ovies show a lot of unbelievable things: talking frogs, light saber battles, zombies and vampires. But getting by in modern Rome on $1.50 a day? That’s unbelievable.
When Princess Ann leaves Joe Bradley’s apartment in the movie “Roman Holiday,” he lends her 1,000 lire to tide her over, telling her it’s only worth $1.50 American. The sheltered princess is dazzled by city’s energetic street life and decides to do a little shopping.
As a budget-conscious student living in Rome, I was amazed (and envious) at just how far the movie princess’s money went. A pair of sandals, a gelato, and a haircut later, Princess Audrey Hepburn still had change in her pocket, though sadly not enough for a bunch of flowers offered her.
Today, $1.50 would translate to about €1.12, a far cry from its 1953 value in Italian lire. At best, €1.12 could buy you an extremely small slice of pizza or two fresh oranges at the supermarket. Or one bus ticket.
But let’s be more realistic. Adjusted for inflation, 1953’s $1.50 would be $11.74 in 2010. Italy turned to the (bedraggled) euro in 2001, meaning a modern day Princess Ann would be walking around with about €8.70, still not enough for her mini shopping spree.
So how can the average budget-minded soul shop in Rome without help from Hollywood royalty? Well, assuming you’ve found an apartment, as Princess Ann has, you’ll still be needing food.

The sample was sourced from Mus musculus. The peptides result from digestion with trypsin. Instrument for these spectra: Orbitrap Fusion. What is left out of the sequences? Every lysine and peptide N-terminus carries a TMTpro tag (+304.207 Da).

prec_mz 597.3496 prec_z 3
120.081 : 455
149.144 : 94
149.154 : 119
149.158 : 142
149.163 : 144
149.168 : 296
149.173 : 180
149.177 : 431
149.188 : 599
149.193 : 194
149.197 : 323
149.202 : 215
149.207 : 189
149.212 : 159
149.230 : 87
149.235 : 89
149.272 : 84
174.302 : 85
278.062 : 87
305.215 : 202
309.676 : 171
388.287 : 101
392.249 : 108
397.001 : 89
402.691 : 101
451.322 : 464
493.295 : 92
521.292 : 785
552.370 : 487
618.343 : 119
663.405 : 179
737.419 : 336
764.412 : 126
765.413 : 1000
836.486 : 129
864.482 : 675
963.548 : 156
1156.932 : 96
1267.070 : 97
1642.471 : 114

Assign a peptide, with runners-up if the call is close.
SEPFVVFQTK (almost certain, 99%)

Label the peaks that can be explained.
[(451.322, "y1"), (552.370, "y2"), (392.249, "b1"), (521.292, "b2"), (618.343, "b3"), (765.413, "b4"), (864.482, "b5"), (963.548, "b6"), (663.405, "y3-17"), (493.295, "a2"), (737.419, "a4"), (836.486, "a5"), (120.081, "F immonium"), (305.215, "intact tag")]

Italy is famous for its culinary prowess but after seeing menu prices you just might lose your appetite. The trick is to look for small restaurants with a simple look. Rule of thumb: the nicer the interior, the higher the bill. Wander around: Rome is a beautiful city and looking is free. Eventually you’ll find a cozy hole-in-the-wall eatery that will serve up delicious pasta at a price you can eat right up.
Of course, if you’re aiming at sustenance alone, there’s always the local supermarket. Expect to see bigger price differentials than in America: A can of soda that costs 50 cents in the market can run €3 at a restaurant or café.
Princess Ann’s swanky shoes can be yours from a street vendor if you know where to look. Take a cue from the movie and bypass the expensive stores.
Head instead for outdoor markets such as the one in San Giovanni — conveniently located next to a metro stop if you don’t like walking. It’s open from around 8 a.m. to 2 p.m. Monday-through-Saturday outside the park on Via Sannio (closed Sunday). You can find everything from shoes to luggage and also play the haggling game. This worked to my advantage when I was able to buy sunglasses at a third the original price because my confused stare was mistaken for cool determination.
Rome’s largest market is Tratevere’s Porta Portese, open only between 9 a.m. and 2 p.m. on Sunday only. It sprawls between Viale Trastevere and Via Portuense near the river.
Last on Ann’s list was exchanging her long locks for a chic new haircut. Though I never had my capelli styled while in Rome, the low-end price for a normal haircut in Rome is about €15. Most salons, large and small, pride themselves in their work, so you’re unlikely to be subjected to the dreaded American budget salon crooked cut. But Rome is a trendy city. If it’s styling you’re after, be prepared to put aside the coveted Princess Ann budget.
But “Roman Holiday” teaches another valuable lessons. Much of Rome is free. Princess Ann chooses to experience Rome as only a local could, immersing herself in cafes and Vespas, a pleasurable change from the hurried life of the average tourist. True, a 21st century vendor would probably never part with a flower for free, there’s still a city out there awaiting you. All you need to do is smell the roses.